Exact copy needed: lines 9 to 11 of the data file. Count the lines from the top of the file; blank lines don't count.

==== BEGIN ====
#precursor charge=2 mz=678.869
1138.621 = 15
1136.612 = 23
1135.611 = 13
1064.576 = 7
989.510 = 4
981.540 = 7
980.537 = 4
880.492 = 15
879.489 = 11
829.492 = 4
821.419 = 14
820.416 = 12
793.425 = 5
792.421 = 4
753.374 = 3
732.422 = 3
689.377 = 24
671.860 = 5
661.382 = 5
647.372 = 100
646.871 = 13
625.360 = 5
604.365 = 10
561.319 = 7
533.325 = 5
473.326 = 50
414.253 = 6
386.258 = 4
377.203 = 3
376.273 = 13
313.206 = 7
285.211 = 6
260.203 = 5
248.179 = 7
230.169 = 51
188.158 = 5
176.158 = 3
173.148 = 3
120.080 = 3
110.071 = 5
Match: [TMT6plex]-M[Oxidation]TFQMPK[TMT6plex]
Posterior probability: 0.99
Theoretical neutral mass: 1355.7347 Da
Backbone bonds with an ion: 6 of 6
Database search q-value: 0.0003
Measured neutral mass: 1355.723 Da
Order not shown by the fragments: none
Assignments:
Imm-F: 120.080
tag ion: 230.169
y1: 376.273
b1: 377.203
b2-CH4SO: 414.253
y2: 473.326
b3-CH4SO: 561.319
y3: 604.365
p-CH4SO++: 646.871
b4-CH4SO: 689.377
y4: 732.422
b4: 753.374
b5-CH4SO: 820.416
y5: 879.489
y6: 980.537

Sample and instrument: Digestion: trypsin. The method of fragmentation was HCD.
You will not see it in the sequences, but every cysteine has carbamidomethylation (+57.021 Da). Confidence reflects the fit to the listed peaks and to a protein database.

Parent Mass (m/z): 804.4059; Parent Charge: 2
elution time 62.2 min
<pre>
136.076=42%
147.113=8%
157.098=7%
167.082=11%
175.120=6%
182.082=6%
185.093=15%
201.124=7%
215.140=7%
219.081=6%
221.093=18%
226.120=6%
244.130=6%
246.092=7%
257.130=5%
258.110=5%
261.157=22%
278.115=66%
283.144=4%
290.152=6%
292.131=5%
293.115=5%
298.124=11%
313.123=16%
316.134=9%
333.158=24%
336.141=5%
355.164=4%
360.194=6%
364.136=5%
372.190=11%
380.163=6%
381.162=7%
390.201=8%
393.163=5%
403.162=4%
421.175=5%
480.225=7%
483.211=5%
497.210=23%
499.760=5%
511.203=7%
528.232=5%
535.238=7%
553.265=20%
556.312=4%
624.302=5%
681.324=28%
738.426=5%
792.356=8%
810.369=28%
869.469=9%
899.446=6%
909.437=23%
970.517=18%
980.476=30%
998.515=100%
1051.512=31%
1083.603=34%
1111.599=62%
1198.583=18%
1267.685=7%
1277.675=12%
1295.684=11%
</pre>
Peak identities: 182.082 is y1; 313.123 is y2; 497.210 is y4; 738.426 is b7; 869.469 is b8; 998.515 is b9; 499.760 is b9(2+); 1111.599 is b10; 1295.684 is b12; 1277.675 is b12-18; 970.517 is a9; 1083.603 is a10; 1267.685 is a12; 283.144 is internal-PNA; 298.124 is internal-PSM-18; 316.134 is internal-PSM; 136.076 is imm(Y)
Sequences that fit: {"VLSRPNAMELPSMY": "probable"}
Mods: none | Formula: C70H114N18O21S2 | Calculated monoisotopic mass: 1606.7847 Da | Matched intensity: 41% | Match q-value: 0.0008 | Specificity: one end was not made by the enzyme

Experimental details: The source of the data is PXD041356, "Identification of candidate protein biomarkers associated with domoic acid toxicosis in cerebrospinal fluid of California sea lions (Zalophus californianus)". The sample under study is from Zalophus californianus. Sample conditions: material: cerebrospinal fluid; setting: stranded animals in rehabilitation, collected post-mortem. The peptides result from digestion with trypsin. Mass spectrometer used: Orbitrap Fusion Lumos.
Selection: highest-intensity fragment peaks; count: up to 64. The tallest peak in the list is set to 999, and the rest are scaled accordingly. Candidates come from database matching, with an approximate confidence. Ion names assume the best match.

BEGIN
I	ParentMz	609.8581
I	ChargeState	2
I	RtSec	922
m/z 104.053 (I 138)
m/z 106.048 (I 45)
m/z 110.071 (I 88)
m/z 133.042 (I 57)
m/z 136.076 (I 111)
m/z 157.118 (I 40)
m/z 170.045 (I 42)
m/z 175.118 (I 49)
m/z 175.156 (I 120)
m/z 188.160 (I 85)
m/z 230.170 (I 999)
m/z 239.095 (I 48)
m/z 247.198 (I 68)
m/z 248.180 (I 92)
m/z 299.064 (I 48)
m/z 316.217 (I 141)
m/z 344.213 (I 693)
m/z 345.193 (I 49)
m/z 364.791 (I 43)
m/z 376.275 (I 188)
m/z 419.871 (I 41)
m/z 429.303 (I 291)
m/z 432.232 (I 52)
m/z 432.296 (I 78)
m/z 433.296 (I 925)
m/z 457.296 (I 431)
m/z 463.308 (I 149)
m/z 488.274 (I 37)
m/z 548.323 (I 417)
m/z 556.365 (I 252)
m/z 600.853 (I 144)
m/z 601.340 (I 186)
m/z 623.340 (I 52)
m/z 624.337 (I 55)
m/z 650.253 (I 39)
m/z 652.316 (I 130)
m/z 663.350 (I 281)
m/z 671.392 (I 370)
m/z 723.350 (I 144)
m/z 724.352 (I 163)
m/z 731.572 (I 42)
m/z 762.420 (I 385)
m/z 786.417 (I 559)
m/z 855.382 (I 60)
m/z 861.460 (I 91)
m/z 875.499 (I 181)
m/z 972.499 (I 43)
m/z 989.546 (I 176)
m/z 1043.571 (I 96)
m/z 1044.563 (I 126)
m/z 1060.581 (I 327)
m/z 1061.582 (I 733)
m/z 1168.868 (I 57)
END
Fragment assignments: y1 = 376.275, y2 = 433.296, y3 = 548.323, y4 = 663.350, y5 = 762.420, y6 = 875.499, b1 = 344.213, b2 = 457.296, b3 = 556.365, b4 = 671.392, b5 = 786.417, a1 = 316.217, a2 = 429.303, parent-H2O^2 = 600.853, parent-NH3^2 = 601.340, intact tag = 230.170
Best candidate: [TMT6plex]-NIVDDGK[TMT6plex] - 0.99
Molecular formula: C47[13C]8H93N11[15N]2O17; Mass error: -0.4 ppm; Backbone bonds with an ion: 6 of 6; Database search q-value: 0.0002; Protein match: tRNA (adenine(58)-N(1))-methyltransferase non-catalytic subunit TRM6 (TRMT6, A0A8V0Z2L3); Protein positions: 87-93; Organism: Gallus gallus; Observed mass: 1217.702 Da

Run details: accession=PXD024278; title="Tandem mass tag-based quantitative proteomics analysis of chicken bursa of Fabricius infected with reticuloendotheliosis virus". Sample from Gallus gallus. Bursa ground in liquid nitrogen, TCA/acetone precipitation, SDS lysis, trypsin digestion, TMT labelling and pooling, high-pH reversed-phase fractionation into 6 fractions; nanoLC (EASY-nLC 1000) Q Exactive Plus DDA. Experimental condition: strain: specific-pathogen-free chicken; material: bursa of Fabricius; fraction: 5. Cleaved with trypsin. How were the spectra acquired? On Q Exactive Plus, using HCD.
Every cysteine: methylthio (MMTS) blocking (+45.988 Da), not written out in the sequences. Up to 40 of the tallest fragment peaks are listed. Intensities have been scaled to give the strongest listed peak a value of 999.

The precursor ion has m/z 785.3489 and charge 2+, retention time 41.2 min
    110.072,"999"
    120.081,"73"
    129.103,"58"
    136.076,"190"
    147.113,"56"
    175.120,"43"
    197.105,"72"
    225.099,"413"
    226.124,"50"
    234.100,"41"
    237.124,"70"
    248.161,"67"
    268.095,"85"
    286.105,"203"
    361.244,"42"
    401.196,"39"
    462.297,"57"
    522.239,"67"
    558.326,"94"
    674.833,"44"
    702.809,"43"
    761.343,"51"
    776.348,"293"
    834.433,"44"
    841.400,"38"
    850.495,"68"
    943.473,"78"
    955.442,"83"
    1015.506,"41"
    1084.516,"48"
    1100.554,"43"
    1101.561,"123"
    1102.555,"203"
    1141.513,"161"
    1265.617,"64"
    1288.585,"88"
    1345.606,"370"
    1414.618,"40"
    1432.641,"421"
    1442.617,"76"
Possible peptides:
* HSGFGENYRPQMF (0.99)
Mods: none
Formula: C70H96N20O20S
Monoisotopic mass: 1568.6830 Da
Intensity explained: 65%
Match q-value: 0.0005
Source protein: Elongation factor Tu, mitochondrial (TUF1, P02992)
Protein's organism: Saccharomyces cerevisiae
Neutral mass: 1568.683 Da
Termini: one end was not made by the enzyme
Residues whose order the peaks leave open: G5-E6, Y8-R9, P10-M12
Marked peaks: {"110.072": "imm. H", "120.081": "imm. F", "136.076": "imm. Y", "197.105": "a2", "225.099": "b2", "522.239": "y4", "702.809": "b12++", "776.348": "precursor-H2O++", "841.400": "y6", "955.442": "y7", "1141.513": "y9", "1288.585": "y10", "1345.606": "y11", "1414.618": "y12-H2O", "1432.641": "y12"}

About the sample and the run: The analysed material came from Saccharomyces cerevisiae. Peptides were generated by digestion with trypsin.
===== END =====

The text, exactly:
880.492 = 15
879.489 = 11
829.492 = 4